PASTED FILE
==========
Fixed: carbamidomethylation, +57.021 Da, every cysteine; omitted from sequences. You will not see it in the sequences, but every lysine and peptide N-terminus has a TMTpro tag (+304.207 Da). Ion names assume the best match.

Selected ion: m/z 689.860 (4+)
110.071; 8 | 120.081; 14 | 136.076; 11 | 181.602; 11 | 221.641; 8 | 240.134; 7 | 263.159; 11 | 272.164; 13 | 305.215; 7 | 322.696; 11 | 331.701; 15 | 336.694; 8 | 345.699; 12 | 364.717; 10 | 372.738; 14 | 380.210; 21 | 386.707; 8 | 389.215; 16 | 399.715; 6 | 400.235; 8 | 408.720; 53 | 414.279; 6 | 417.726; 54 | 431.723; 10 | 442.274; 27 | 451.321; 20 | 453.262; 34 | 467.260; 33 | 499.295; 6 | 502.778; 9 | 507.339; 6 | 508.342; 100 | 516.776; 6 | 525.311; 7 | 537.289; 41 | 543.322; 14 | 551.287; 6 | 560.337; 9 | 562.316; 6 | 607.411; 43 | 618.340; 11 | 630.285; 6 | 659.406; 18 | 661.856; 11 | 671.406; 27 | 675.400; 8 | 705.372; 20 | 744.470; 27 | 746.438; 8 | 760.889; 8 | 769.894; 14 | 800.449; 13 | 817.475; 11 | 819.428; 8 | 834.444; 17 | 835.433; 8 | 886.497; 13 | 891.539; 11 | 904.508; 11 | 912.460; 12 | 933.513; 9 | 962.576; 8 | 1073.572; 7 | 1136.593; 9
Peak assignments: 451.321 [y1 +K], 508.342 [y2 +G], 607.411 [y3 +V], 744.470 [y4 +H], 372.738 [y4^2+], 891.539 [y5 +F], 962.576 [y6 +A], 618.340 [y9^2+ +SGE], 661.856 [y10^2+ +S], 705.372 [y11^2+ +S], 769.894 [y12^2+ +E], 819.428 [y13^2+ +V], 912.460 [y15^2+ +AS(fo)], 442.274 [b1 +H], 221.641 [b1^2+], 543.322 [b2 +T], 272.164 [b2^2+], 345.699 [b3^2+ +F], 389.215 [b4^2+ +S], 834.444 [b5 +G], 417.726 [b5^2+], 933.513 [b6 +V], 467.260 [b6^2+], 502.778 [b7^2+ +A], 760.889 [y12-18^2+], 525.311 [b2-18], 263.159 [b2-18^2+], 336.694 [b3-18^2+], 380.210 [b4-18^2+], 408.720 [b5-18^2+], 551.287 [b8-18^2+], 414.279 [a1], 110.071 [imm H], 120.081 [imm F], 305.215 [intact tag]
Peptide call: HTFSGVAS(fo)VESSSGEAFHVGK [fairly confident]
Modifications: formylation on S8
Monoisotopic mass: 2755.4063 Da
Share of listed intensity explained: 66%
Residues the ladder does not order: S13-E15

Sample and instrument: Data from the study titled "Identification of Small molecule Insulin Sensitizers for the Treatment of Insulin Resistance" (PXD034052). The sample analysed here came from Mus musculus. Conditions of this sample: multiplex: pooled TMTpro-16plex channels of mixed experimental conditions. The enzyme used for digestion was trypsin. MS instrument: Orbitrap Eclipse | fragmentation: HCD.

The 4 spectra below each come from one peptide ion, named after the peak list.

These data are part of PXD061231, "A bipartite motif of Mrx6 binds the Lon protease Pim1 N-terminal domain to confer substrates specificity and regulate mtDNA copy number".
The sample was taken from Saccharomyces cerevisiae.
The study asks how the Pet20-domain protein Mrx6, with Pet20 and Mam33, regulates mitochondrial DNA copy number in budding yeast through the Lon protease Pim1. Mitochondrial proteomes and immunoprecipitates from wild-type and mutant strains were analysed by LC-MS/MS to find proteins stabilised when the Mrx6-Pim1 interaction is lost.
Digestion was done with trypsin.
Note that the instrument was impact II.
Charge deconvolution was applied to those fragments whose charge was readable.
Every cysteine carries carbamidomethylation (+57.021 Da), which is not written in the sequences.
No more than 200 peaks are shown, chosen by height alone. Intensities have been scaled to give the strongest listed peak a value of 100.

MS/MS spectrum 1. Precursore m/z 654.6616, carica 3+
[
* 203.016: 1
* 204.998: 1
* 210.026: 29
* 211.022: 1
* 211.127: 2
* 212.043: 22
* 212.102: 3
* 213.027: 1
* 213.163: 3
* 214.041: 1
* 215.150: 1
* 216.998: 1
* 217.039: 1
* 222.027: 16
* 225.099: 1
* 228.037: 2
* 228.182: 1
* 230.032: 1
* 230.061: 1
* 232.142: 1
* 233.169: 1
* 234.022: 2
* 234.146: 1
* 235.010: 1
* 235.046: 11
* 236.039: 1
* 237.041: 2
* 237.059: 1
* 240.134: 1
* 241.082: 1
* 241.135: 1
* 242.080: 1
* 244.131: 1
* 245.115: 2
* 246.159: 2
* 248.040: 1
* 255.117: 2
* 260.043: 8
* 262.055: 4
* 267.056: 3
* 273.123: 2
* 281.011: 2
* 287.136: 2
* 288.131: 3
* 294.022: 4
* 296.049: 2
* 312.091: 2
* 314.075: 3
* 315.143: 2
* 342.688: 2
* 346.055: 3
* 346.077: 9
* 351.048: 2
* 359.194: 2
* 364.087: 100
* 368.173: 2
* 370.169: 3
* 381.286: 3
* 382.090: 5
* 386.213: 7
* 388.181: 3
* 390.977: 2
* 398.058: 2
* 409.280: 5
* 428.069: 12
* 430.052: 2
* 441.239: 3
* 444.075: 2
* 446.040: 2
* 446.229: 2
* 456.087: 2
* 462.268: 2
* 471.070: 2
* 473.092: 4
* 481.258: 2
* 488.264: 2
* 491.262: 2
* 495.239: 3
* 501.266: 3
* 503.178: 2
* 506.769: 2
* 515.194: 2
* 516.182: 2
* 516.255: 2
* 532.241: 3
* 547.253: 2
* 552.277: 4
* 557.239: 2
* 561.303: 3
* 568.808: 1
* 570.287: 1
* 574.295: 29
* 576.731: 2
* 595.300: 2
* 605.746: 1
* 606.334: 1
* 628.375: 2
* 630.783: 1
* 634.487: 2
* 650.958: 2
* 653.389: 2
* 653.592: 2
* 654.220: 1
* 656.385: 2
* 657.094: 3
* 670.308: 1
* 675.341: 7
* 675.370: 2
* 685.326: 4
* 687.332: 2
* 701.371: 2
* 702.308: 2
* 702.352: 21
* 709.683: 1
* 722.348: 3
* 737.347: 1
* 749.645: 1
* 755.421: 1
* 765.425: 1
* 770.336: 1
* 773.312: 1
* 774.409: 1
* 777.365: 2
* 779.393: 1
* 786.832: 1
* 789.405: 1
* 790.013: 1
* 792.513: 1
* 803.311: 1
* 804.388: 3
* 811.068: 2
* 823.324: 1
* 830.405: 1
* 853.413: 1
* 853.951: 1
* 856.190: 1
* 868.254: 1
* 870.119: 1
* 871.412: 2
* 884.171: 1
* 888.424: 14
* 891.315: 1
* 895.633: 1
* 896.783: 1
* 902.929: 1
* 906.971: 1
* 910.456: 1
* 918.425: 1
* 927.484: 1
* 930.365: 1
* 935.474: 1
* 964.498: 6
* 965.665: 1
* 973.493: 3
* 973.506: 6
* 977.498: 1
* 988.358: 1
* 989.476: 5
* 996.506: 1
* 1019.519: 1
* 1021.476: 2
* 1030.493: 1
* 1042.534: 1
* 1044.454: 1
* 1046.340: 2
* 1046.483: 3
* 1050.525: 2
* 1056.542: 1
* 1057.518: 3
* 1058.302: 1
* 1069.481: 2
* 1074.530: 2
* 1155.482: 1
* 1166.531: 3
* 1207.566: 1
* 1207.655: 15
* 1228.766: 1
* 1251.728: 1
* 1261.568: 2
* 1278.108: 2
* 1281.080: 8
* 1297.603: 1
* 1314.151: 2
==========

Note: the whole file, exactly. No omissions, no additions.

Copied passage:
Fixed: carbamidomethylation, +57.021 Da, every cysteine; omitted from sequences. You will not see it in the sequences, but every lysine and peptide N-terminus has a TMTpro tag (+304.207 Da). Ion names assume the best match.

Selected ion: m/z 689.860 (4+)
110.071; 8 | 120.081; 14 | 136.076; 11 | 181.602; 11 | 221.641; 8 | 240.134; 7 | 263.159; 11 | 272.164; 13 | 305.215; 7 | 322.696; 11 | 331.701; 15 | 336.694; 8 | 345.699; 12 | 364.717; 10 | 372.738; 14 | 380.210; 21 | 386.707; 8 | 389.215; 16 | 399.715; 6 | 400.235; 8 | 408.720; 53 | 414.279; 6 | 417.726; 54 | 431.723; 10 | 442.274; 27 | 451.321; 20 | 453.262; 34 | 467.260; 33 | 499.295; 6 | 502.778; 9 | 507.339; 6 | 508.342; 100 | 516.776; 6 | 525.311; 7 | 537.289; 41 | 543.322; 14 | 551.287; 6 | 560.337; 9 | 562.316; 6 | 607.411; 43 | 618.340; 11 | 630.285; 6 | 659.406; 18 | 661.856; 11 | 671.406; 27 | 675.400; 8 | 705.372; 20 | 744.470; 27 | 746.438; 8 | 760.889; 8 | 769.894; 14 | 800.449; 13 | 817.475; 11 | 819.428; 8 | 834.444; 17 | 835.433; 8 | 886.497; 13 | 891.539; 11 | 904.508; 11 | 912.460; 12 | 933.513; 9 | 962.576; 8 | 1073.572; 7 | 1136.593; 9
Peak assignments: 451.321 [y1 +K], 508.342 [y2 +G], 607.411 [y3 +V], 744.470 [y4 +H], 372.738 [y4^2+], 891.539 [y5 +F], 962.576 [y6 +A], 618.340 [y9^2+ +SGE], 661.856 [y10^2+ +S], 705.372 [y11^2+ +S], 769.894 [y12^2+ +E], 819.428 [y13^2+ +V], 912.460 [y15^2+ +AS(fo)], 442.274 [b1 +H], 221.641 [b1^2+], 543.322 [b2 +T], 272.164 [b2^2+], 345.699 [b3^2+ +F], 389.215 [b4^2+ +S], 834.444 [b5 +G], 417.726 [b5^2+], 933.513 [b6 +V], 467.260 [b6^2+], 502.778 [b7^2+ +A], 760.889 [y12-18^2+], 525.311 [b2-18], 263.159 [b2-18^2+], 336.694 [b3-18^2+], 380.210 [b4-18^2+], 408.720 [b5-18^2+], 551.287 [b8-18^2+], 414.279 [a1], 110.071 [imm H], 120.081 [imm F], 305.215 [intact tag]
Peptide call: HTFSGVAS(fo)VESSSGEAFHVGK [fairly confident]
Modifications: formylation on S8
Monoisotopic mass: 2755.4063 Da
Share of listed intensity explained: 66%
Residues the ladder does not order: S13-E15

Sample and instrument: Data from the study titled "Identification of Small molecule Insulin Sensitizers for the Treatment of Insulin Resistance" (PXD034052). The sample analysed here came from Mus musculus. Conditions of this sample: multiplex: pooled TMTpro-16plex channels of mixed experimental conditions. The enzyme used for digestion was trypsin. MS instrument: Orbitrap Eclipse | fragmentation: HCD.

The 4 spectra below each come from one peptide ion, named after the peak list.

These data are part of PXD061231, "A bipartite motif of Mrx6 binds the Lon protease Pim1 N-terminal domain to confer substrates specificity and regulate mtDNA copy number".
The sample was taken from Saccharomyces cerevisiae.
The study asks how the Pet20-domain protein Mrx6, with Pet20 and Mam33, regulates mitochondrial DNA copy number in budding yeast through the Lon protease Pim1. Mitochondrial proteomes and immunoprecipitates from wild-type and mutant strains were analysed by LC-MS/MS to find proteins stabilised when the Mrx6-Pim1 interaction is lost.
Digestion was done with trypsin.
Note that the instrument was impact II.
Charge deconvolution was applied to those fragments whose charge was readable.
Every cysteine carries carbamidomethylation (+57.021 Da), which is not written in the sequences.
No more than 200 peaks are shown, chosen by height alone. Intensities have been scaled to give the strongest listed peak a value of 100.

MS/MS spectrum 1. Precursore m/z 654.6616, carica 3+
[
* 203.016: 1
* 204.998: 1
* 210.026: 29
* 211.022: 1
* 211.127: 2
* 212.043: 22
* 212.102: 3
* 213.027: 1
* 213.163: 3
* 214.041: 1
* 215.150: 1
* 216.998: 1
* 217.039: 1
* 222.027: 16
* 225.099: 1
* 228.037: 2
* 228.182: 1
* 230.032: 1
* 230.061: 1
* 232.142: 1
* 233.169: 1
* 234.022: 2
* 234.146: 1
* 235.010: 1
* 235.046: 11
* 236.039: 1
* 237.041: 2
* 237.059: 1
* 240.134: 1
* 241.082: 1
* 241.135: 1
* 242.080: 1
* 244.131: 1
* 245.115: 2
* 246.159: 2
* 248.040: 1
* 255.117: 2
* 260.043: 8
* 262.055: 4
* 267.056: 3
* 273.123: 2
* 281.011: 2
* 287.136: 2
* 288.131: 3
* 294.022: 4
* 296.049: 2
* 312.091: 2
* 314.075: 3
* 315.143: 2
* 342.688: 2
* 346.055: 3
* 346.077: 9
* 351.048: 2
* 359.194: 2
* 364.087: 100
* 368.173: 2
* 370.169: 3
* 381.286: 3
* 382.090: 5
* 386.213: 7
* 388.181: 3
* 390.977: 2
* 398.058: 2
* 409.280: 5
* 428.069: 12
* 430.052: 2
* 441.239: 3
* 444.075: 2
* 446.040: 2
* 446.229: 2
* 456.087: 2
* 462.268: 2
* 471.070: 2
* 473.092: 4
* 481.258: 2
* 488.264: 2
* 491.262: 2
* 495.239: 3
* 501.266: 3
* 503.178: 2
* 506.769: 2
* 515.194: 2
* 516.182: 2
* 516.255: 2
* 532.241: 3
* 547.253: 2
* 552.277: 4
* 557.239: 2
* 561.303: 3
* 568.808: 1
* 570.287: 1
* 574.295: 29
* 576.731: 2
* 595.300: 2
* 605.746: 1
* 606.334: 1
* 628.375: 2
* 630.783: 1
* 634.487: 2
* 650.958: 2
* 653.389: 2
* 653.592: 2
* 654.220: 1
* 656.385: 2
* 657.094: 3
* 670.308: 1
* 675.341: 7
* 675.370: 2
* 685.326: 4
* 687.332: 2
* 701.371: 2
* 702.308: 2
* 702.352: 21
* 709.683: 1
* 722.348: 3
* 737.347: 1
* 749.645: 1
* 755.421: 1
* 765.425: 1
* 770.336: 1
* 773.312: 1
* 774.409: 1
* 777.365: 2
* 779.393: 1
* 786.832: 1
* 789.405: 1
* 790.013: 1
* 792.513: 1
* 803.311: 1
* 804.388: 3
* 811.068: 2
* 823.324: 1
* 830.405: 1
* 853.413: 1
* 853.951: 1
* 856.190: 1
* 868.254: 1
* 870.119: 1
* 871.412: 2
* 884.171: 1
* 888.424: 14
* 891.315: 1
* 895.633: 1
* 896.783: 1
* 902.929: 1
* 906.971: 1
* 910.456: 1
* 918.425: 1
* 927.484: 1
* 930.365: 1
* 935.474: 1
* 964.498: 6
* 965.665: 1
* 973.493: 3
* 973.506: 6
* 977.498: 1
* 988.358: 1
* 989.476: 5
* 996.506: 1
* 1019.519: 1
* 1021.476: 2
* 1030.493: 1
* 1042.534: 1
* 1044.454: 1
* 1046.340: 2
* 1046.483: 3
* 1050.525: 2
* 1056.542: 1
* 1057.518: 3
* 1058.302: 1
* 1069.481: 2
* 1074.530: 2
* 1155.482: 1
* 1166.531: 3
* 1207.566: 1
* 1207.655: 15
* 1228.766: 1
* 1251.728: 1
* 1261.568: 2
* 1278.108: 2
* 1281.080: 8
* 1297.603: 1
* 1314.151: 2